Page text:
Fig. 26  Triangular loudspeaker and listener setup with symmetry relative to the walls and at some distance from them. The minimum distance is 1 m.
The left loudspeaker will generate spectrally incoherent sound streams at the observer's ears.

Fig. 27  SPL in a room as function of distance from the loudspeaker. The listening distance should be less than twice the reverberation radius for D/R less than -6 dB.

Furthermore, reflected sounds should be spectrally coherent with the direct sound to a high degree for unambiguous perceptual processing. Direct and reflected sounds then generate a reverberant sound field that is spectrally coherent with the direct sound at the listener's ears [14, 15, 16]. Under those conditions a listener can withdraw attention from the room and focus on the aural scene in front of him. Room and loudspeakers disappear. 

Coherence of the room sound requires a frequency independent polar response of the loudspeaker. It implies a constant directivity loudspeaker such as a monopole, dipole or cardioid. Experience has shown that the optimum listening distance should be less than twice the radiation radius so that the direct sound is less than 6 dB below the reverberant sound level in the room. In the example of  Figure 23 that should be less than 1.8 m (6 ft) for the monopole or 3.1 m (10 ft) for the dipole source. The maximum recommended loudspeaker spacing would become 6 ft for the monopole or 10 ft for the dipole. The dipole reaches deeper into the room because it interacts less with it.   Top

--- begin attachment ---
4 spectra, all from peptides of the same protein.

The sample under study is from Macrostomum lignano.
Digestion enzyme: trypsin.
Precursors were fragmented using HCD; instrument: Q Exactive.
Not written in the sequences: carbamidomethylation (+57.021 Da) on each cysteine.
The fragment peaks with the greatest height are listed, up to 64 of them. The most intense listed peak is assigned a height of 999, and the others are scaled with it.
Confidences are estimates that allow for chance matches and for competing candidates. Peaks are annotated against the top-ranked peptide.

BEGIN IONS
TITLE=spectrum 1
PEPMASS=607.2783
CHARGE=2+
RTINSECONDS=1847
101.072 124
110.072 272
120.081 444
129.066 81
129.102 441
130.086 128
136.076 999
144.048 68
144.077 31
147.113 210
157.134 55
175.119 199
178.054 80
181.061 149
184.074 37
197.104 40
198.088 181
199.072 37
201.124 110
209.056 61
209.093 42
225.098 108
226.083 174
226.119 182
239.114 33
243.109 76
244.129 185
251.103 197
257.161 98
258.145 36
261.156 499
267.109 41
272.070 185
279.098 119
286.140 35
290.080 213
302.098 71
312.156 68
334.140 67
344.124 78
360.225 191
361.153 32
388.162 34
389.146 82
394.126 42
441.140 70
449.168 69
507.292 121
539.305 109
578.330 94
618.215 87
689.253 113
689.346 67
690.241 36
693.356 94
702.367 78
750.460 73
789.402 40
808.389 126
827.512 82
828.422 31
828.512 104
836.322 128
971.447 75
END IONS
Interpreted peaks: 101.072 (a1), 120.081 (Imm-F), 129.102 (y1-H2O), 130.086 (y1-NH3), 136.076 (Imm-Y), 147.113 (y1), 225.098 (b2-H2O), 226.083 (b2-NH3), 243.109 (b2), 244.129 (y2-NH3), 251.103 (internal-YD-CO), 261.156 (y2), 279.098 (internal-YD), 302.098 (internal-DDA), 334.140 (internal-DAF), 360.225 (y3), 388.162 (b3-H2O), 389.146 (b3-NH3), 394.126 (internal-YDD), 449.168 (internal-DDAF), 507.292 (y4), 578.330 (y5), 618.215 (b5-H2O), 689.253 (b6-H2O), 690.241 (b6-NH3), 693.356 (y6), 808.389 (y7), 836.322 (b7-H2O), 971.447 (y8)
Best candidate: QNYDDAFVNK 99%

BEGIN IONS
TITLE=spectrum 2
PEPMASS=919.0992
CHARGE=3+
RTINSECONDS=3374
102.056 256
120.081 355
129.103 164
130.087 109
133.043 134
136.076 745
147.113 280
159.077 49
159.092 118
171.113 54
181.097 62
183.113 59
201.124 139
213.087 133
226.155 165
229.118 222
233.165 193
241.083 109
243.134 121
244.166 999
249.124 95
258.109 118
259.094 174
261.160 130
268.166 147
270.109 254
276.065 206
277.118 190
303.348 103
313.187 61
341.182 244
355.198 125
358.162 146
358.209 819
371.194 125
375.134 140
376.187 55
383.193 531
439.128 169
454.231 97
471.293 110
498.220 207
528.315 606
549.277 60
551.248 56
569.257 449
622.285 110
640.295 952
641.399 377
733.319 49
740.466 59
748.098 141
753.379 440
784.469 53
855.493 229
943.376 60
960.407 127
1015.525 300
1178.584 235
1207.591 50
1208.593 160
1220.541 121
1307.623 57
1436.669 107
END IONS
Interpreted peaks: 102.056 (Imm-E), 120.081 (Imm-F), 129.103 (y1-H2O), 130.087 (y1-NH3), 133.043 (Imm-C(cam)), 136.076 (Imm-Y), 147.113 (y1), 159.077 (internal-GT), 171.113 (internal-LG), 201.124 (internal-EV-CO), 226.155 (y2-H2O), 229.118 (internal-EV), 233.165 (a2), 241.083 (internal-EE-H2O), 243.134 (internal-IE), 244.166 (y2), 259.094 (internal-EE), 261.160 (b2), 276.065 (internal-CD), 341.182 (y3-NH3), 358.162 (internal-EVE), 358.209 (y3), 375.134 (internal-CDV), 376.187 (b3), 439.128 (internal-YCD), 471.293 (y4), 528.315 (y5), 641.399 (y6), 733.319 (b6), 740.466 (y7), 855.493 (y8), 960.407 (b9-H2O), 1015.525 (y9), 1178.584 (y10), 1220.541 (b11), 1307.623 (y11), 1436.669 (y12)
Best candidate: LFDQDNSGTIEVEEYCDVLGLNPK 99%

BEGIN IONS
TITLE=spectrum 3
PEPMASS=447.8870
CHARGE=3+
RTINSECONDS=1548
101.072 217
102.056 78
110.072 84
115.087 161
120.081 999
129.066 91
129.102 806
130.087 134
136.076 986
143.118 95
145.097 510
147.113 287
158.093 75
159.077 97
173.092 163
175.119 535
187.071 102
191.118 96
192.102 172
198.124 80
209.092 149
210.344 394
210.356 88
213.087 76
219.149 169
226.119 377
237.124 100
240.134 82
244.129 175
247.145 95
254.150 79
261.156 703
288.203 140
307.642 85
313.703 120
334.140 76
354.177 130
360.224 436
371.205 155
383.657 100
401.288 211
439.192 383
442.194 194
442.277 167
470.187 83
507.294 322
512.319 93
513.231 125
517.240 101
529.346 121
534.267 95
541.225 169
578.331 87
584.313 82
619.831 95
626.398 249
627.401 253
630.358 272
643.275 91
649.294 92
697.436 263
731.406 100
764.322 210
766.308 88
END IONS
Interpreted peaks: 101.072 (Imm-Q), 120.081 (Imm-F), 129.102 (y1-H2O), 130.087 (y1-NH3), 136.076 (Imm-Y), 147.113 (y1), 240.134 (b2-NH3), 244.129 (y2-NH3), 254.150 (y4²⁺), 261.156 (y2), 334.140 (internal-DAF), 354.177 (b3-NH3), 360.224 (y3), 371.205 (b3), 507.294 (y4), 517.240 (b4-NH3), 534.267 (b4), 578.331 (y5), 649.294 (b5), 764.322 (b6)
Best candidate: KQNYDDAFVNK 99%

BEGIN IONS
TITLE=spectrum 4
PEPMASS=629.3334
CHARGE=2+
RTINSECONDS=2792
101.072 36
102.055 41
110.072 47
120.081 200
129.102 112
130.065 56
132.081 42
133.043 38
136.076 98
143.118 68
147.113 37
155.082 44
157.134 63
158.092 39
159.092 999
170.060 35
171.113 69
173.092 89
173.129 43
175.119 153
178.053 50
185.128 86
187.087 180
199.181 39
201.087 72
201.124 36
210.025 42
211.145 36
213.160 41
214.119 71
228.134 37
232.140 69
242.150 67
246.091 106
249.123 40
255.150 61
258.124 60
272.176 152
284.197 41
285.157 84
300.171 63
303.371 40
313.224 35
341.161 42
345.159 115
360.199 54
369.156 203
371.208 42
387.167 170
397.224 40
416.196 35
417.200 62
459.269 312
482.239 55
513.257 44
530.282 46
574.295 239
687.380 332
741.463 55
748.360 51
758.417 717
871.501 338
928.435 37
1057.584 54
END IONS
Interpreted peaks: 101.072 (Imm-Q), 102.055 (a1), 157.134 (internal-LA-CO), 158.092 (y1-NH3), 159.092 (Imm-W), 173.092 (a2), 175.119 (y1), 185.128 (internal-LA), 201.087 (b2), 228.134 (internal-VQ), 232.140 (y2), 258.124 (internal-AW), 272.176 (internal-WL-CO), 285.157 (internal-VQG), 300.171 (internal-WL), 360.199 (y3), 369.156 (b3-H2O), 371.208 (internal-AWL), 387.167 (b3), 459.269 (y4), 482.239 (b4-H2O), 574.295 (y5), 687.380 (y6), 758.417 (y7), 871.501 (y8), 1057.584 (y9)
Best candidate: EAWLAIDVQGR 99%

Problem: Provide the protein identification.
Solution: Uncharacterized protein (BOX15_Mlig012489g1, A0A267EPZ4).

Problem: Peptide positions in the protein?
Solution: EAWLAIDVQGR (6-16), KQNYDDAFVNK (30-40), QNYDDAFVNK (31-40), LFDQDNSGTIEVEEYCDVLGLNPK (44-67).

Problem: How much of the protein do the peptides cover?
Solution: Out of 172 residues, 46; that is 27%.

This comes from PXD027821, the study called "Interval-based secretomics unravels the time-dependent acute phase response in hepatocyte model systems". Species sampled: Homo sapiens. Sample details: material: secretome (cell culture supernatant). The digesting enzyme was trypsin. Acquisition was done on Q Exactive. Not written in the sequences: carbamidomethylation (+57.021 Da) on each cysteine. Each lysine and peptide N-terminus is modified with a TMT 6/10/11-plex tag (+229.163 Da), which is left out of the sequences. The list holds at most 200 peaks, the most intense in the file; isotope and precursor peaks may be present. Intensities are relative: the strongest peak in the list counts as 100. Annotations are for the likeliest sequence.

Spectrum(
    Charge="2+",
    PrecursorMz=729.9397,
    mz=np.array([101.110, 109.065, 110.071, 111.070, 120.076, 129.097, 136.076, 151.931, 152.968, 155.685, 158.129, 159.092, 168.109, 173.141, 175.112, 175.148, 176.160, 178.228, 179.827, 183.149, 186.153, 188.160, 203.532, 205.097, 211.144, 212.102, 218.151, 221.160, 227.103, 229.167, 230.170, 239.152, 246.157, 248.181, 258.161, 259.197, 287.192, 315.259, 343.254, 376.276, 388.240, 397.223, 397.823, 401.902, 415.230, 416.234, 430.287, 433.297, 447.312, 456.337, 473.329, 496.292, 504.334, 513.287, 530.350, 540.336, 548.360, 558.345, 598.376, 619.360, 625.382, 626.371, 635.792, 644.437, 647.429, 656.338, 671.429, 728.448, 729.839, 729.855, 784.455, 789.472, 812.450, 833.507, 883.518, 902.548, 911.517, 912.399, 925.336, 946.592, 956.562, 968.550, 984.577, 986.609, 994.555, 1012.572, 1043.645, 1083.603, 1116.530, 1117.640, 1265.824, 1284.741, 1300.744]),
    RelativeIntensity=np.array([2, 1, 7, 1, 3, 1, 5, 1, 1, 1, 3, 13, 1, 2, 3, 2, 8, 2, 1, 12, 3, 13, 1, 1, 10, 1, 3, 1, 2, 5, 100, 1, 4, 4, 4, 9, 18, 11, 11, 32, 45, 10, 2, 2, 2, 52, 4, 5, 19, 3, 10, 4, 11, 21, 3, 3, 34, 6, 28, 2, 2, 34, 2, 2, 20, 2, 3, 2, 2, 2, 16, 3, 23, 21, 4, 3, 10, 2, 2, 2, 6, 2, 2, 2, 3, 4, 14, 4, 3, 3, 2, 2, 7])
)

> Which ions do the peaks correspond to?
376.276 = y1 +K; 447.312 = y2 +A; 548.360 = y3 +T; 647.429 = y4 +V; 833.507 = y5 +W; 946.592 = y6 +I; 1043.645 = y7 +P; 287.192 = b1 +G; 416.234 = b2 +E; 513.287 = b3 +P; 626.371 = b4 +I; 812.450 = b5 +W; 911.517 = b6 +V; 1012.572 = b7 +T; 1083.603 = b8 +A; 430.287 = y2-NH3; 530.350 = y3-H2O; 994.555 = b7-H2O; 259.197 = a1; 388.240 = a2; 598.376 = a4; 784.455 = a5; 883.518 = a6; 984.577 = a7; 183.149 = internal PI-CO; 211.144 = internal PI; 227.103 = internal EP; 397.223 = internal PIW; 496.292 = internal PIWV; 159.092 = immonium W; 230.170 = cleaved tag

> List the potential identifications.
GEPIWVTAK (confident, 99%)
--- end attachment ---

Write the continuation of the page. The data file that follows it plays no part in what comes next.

4.0  Summary

The type and performance of loudspeakers used, their setup, the listening distance and the room's acoustic properties determine the quality of the rendered aural scene at the consumer's end of the acoustical chain. The aural scene is ultimately limited by the recording. 

The type and configuration of microphones used, their setup, the venue, the monitor loudspeakers for the mix, their setup, the listening distance, the studio's acoustic properties and the mix determine the quality of the recording at the producer's end of the acoustical chain between performer and consumer.

Monitor and consumer loudspeakers must exhibit close to constant directivity at all frequencies in order to obtain optimal results for recording and rendering.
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5.0  References

[1a] David Griesinger, Frequency Response Adaptation in Binaural Hearing, 126th AES Convention, Munich 2009, Preprint 7768, www.davidgriesinger.com

[1b] David Griesinger, Binaural Hearing, Ear Canals, and Headphone Equalization, PowerPoint presentation

[2] Joerg Wuttke, Zwei Jahre Kugelflaechenmikrofon, Mikrofonbuch_Kap5.pdf, 1992, http://www.schoeps.de/en/information